Timothy Wilson Spencer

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Timothy Wilson Spencer
Born(1962-03-17)March 17, 1962
DiedApril 27, 1994(1994-04-27) (aged 32)
Cause of deathExecution by electrocution
Other namesThe Southside Strangler
The Southside Slayer
The Southside Rapist
The Masked Rapist
Criminal statusExecuted
Conviction(s)Capital murder (3 counts)
Criminal penaltyDeath by electrocution
Span of crimes
CountryUnited States
Date apprehended
January 20, 1988

Timothy Wilson Spencer (March 17, 1962 – April 27, 1994), also known as The Southside Strangler, was an American serial killer who committed three rapes and murders in Richmond, Virginia, and one in Arlington, Virginia, in the fall of 1987.[1] In addition, he is believed to have committed at least one previous murder, in 1984, for which a different man, David Vasquez, was wrongfully convicted.[1] He was known to police as a prolific home burglar.

Spencer became the first serial killer in the United States to be convicted on the basis of DNA evidence,[2] with David Vasquez being the first to be exonerated following conviction on the basis of exculpatory DNA evidence.


Debbie Dudley Davis, a 35-year-old account executive, was murdered between 9:00 p.m. on September 18, 1987, and 9:30 a.m. on September 19, 1987, in her Westover Hills apartment. Richmond Police discovered her naked body lying on the bed. She had been strangled with a ligature and ratchet-type device.[3]

Dr. Susan Hellams was murdered in her West 31st St. home on the night of October 2, 1987, or the early morning of October 3, 1987. The police were called by her husband after he returned home and discovered her partially clothed body on the floor of the couple's bedroom closet. Hellams was a resident in neurosurgery at the Medical College of Virginia in Richmond. Her attacker apparently gained access to the house by cutting out a large portion of a second-story bedroom window screen. The medical examiner determined that the cause of Hellams' death was ligature strangulation, believed to have been caused by two belts found around her neck.[4]

On November 22, 1987, Diane Cho, a 15-year-old high school student, was found in her family's apartment located on Gavilan Court in Chesterfield County, near Richmond. She too was raped and strangled in circumstances similar to the Davis and Hellams murders.[1]

Spencer's final known victim, Susan Tucker, 44, is believed to have been raped and murdered in her condominium in Arlington, Virginia on or about November 27, 1987. Her body was not found until December 1, 1987. Her injuries left detectives certain that her death was caused by the murderer now dubbed by the press as the "Southside Strangler".[1]


On January 20, 1988, Arlington County police arrested Timothy Wilson Spencer, a 25-year-old Richmond resident, for the rape and murder of Susan Tucker in her Arlington home. Police established that Spencer had traveled from Richmond to Arlington during the period of her death to spend Thanksgiving with his mother, who lived about a mile from Tucker's home.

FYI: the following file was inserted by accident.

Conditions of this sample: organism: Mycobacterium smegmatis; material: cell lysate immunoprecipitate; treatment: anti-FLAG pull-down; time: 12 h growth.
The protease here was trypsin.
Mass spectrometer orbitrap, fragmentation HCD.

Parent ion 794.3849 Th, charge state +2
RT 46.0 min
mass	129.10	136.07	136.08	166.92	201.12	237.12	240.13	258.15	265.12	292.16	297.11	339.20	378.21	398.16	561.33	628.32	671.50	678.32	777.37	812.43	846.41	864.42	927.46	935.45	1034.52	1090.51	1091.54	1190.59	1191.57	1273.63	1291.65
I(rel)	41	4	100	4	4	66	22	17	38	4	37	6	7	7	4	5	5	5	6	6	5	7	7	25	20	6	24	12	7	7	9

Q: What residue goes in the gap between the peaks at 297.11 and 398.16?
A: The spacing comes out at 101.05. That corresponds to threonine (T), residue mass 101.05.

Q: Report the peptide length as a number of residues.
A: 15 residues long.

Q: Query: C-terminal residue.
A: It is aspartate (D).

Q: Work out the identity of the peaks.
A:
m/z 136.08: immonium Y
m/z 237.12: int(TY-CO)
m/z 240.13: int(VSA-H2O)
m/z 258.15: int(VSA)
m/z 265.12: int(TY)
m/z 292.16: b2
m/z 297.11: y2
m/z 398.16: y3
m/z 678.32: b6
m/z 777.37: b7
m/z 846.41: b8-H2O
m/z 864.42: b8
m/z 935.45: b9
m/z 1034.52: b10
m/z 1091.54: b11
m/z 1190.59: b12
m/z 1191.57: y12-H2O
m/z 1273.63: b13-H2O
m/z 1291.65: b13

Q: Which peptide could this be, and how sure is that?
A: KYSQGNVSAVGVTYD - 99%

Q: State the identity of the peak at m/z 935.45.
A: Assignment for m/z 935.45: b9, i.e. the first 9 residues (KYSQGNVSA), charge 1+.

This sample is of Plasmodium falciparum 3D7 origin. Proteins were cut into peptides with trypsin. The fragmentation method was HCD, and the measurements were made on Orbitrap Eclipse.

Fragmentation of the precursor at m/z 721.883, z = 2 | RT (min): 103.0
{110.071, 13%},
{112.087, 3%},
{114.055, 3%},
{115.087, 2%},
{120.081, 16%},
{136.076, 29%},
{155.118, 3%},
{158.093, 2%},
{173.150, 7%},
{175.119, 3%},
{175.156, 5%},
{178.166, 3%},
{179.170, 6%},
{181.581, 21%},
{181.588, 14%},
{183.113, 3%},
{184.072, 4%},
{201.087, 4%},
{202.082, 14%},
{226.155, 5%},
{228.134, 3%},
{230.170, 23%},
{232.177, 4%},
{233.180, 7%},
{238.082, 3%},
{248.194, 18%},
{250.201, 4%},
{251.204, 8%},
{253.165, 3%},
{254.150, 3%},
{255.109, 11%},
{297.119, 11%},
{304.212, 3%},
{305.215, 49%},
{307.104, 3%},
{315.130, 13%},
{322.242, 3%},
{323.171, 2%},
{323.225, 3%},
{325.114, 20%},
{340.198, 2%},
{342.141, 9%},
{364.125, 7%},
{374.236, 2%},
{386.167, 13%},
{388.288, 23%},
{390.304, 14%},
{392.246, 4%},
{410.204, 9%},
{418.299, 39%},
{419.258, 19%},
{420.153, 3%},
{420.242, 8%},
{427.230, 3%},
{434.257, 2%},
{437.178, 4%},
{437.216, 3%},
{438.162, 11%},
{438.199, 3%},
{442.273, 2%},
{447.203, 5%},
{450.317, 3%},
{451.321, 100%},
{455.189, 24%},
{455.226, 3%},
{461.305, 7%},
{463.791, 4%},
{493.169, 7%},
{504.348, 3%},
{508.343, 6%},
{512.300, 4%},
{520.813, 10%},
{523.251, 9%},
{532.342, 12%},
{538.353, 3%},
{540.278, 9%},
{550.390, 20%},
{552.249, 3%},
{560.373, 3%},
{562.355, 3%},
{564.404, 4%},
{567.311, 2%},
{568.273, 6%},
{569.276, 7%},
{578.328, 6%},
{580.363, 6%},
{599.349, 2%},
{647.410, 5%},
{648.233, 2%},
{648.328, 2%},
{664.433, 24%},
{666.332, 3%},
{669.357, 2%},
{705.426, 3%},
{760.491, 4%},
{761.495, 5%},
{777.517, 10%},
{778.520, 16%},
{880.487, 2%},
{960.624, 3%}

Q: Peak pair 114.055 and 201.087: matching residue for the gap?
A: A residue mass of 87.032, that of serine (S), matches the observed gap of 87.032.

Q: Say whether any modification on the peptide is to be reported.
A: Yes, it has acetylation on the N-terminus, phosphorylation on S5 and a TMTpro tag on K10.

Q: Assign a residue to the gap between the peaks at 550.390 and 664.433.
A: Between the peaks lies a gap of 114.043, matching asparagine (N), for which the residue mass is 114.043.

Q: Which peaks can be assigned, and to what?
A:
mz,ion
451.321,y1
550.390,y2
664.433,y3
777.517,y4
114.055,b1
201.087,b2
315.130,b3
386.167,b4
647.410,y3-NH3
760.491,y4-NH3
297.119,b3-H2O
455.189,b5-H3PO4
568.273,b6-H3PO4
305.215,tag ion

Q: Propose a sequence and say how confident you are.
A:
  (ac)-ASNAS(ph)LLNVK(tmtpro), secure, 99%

He was charged with the murders of Debbie Davis, Susan Hellams, and Diane Cho. At the times of the Richmond murders, Spencer had been staying at a South Richmond parolees' halfway house within walking distance of both Davis's and Hellams' residence. Before his release, he had been serving a sentence for a 1984 burglary conviction, which explains the hiatus between crimes.

Forensic testing commenced on samples found at the crime scenes as the cases were prepared for trial.

Trials, appeals, and execution[edit]

Spencer first came to trial in Arlington, Virginia, on July 11, 1988, for the rape, burglary and murder of Susan Tucker. He was represented by Carl Womack and Thomas Kelley. Spencer was convicted and sentenced to death, following the presentation of DNA evidence linking him to the Tucker crime scene, the first case in Virginia in which DNA was successfully used to prove an offender's identity.[5]

Following his conviction for the Tucker murder, Spencer again went on trial, this time in Richmond, for the rape, burglary and murder of Debbie Davis. DNA evidence in the form of semen and hairs collected at the scene of Debbie Davis' murder was determined to be consistent with Spencer's DNA. Forensic evidence given at his trial indicated that the statistical likelihood that the DNA found at the crime scene came from someone other than Spencer was one in 705,000,000. Spencer was convicted of the rape, burglary and capital murder of Debbie Davis on September 22, 1988.[3]

Spencer came to trial, again in Richmond, for the rape, burglary, and murder of Susan Hellams on January 17, 1989. He was convicted and again sentenced to death after DNA evidence linking him to the scene of Hellams' murder was used by the prosecuting attorneys.[6]